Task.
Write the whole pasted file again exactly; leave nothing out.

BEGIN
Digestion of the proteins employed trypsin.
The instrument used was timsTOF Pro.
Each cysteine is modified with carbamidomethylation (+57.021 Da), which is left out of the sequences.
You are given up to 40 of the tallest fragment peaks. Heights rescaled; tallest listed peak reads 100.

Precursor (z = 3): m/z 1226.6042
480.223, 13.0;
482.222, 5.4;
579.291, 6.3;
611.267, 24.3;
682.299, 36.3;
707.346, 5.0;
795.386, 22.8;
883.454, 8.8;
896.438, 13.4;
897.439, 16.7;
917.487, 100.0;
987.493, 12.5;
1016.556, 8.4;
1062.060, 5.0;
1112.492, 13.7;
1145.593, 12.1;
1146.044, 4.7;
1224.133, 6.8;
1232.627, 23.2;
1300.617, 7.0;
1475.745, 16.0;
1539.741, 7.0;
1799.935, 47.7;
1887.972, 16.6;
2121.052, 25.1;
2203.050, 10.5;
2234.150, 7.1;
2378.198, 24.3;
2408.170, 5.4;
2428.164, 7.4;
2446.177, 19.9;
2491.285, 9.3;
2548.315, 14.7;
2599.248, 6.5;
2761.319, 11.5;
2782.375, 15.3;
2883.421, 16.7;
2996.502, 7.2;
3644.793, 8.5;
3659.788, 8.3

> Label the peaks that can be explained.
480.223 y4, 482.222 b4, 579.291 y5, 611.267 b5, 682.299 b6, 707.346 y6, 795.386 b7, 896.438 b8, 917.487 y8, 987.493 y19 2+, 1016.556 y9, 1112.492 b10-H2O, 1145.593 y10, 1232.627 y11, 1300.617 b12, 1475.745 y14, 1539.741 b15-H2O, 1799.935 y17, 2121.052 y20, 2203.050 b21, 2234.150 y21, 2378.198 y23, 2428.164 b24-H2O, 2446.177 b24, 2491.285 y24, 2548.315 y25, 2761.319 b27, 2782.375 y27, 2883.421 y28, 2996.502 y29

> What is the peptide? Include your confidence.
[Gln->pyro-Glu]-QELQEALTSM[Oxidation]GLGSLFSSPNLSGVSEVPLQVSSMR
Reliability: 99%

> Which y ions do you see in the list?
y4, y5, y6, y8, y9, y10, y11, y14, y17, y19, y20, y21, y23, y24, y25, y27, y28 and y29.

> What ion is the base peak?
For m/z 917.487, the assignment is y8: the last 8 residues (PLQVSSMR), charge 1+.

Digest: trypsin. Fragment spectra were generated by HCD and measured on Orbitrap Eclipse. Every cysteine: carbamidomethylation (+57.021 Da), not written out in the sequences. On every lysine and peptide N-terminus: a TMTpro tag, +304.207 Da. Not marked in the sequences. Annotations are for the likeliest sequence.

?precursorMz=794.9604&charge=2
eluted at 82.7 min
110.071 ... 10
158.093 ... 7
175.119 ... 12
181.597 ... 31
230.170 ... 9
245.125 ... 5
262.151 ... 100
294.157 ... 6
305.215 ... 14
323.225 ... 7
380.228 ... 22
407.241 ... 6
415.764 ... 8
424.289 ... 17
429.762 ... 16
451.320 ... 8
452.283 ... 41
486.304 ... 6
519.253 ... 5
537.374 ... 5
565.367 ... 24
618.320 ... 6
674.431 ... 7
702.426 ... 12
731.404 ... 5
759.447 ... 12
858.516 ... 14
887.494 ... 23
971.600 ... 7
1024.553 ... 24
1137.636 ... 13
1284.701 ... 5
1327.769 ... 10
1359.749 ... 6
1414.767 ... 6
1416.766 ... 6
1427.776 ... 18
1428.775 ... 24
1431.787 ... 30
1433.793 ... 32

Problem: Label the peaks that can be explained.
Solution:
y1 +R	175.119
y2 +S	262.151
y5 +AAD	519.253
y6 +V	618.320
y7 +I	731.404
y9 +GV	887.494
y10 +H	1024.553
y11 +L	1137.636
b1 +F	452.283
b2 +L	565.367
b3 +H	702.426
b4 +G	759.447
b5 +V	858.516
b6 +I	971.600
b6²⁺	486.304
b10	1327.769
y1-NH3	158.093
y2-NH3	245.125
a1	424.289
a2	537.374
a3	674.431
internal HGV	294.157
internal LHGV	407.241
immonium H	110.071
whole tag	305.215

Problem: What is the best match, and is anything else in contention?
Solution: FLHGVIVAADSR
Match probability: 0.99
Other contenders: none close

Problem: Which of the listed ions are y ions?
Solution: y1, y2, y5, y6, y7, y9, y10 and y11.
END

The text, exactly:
Digestion of the proteins employed trypsin.
The instrument used was timsTOF Pro.
Each cysteine is modified with carbamidomethylation (+57.021 Da), which is left out of the sequences.
You are given up to 40 of the tallest fragment peaks. Heights rescaled; tallest listed peak reads 100.

Precursor (z = 3): m/z 1226.6042
480.223, 13.0;
482.222, 5.4;
579.291, 6.3;
611.267, 24.3;
682.299, 36.3;
707.346, 5.0;
795.386, 22.8;
883.454, 8.8;
896.438, 13.4;
897.439, 16.7;
917.487, 100.0;
987.493, 12.5;
1016.556, 8.4;
1062.060, 5.0;
1112.492, 13.7;
1145.593, 12.1;
1146.044, 4.7;
1224.133, 6.8;
1232.627, 23.2;
1300.617, 7.0;
1475.745, 16.0;
1539.741, 7.0;
1799.935, 47.7;
1887.972, 16.6;
2121.052, 25.1;
2203.050, 10.5;
2234.150, 7.1;
2378.198, 24.3;
2408.170, 5.4;
2428.164, 7.4;
2446.177, 19.9;
2491.285, 9.3;
2548.315, 14.7;
2599.248, 6.5;
2761.319, 11.5;
2782.375, 15.3;
2883.421, 16.7;
2996.502, 7.2;
3644.793, 8.5;
3659.788, 8.3

> Label the peaks that can be explained.
480.223 y4, 482.222 b4, 579.291 y5, 611.267 b5, 682.299 b6, 707.346 y6, 795.386 b7, 896.438 b8, 917.487 y8, 987.493 y19 2+, 1016.556 y9, 1112.492 b10-H2O, 1145.593 y10, 1232.627 y11, 1300.617 b12, 1475.745 y14, 1539.741 b15-H2O, 1799.935 y17, 2121.052 y20, 2203.050 b21, 2234.150 y21, 2378.198 y23, 2428.164 b24-H2O, 2446.177 b24, 2491.285 y24, 2548.315 y25, 2761.319 b27, 2782.375 y27, 2883.421 y28, 2996.502 y29

> What is the peptide? Include your confidence.
[Gln->pyro-Glu]-QELQEALTSM[Oxidation]GLGSLFSSPNLSGVSEVPLQVSSMR
Reliability: 99%

> Which y ions do you see in the list?
y4, y5, y6, y8, y9, y10, y11, y14, y17, y19, y20, y21, y23, y24, y25, y27, y28 and y29.

> What ion is the base peak?
For m/z 917.487, the assignment is y8: the last 8 residues (PLQVSSMR), charge 1+.

Digest: trypsin. Fragment spectra were generated by HCD and measured on Orbitrap Eclipse. Every cysteine: carbamidomethylation (+57.021 Da), not written out in the sequences. On every lysine and peptide N-terminus: a TMTpro tag, +304.207 Da. Not marked in the sequences. Annotations are for the likeliest sequence.

?precursorMz=794.9604&charge=2
eluted at 82.7 min
110.071 ... 10
158.093 ... 7
175.119 ... 12
181.597 ... 31
230.170 ... 9
245.125 ... 5
262.151 ... 100
294.157 ... 6
305.215 ... 14
323.225 ... 7
380.228 ... 22
407.241 ... 6
415.764 ... 8
424.289 ... 17
429.762 ... 16
451.320 ... 8
452.283 ... 41
486.304 ... 6
519.253 ... 5
537.374 ... 5
565.367 ... 24
618.320 ... 6
674.431 ... 7
702.426 ... 12
731.404 ... 5
759.447 ... 12
858.516 ... 14
887.494 ... 23
971.600 ... 7
1024.553 ... 24
1137.636 ... 13
1284.701 ... 5
1327.769 ... 10
1359.749 ... 6
1414.767 ... 6
1416.766 ... 6
1427.776 ... 18
1428.775 ... 24
1431.787 ... 30
1433.793 ... 32

Problem: Label the peaks that can be explained.
Solution:
y1 +R	175.119
y2 +S	262.151
y5 +AAD	519.253
y6 +V	618.320
y7 +I	731.404
y9 +GV	887.494
y10 +H	1024.553
y11 +L	1137.636
b1 +F	452.283
b2 +L	565.367
b3 +H	702.426
b4 +G	759.447
b5 +V	858.516
b6 +I	971.600
b6²⁺	486.304
b10	1327.769
y1-NH3	158.093
y2-NH3	245.125
a1	424.289
a2	537.374
a3	674.431
internal HGV	294.157
internal LHGV	407.241
immonium H	110.071
whole tag	305.215

Problem: What is the best match, and is anything else in contention?
Solution: FLHGVIVAADSR
Match probability: 0.99
Other contenders: none close

Problem: Which of the listed ions are y ions?
Solution: y1, y2, y5, y6, y7, y9, y10 and y11.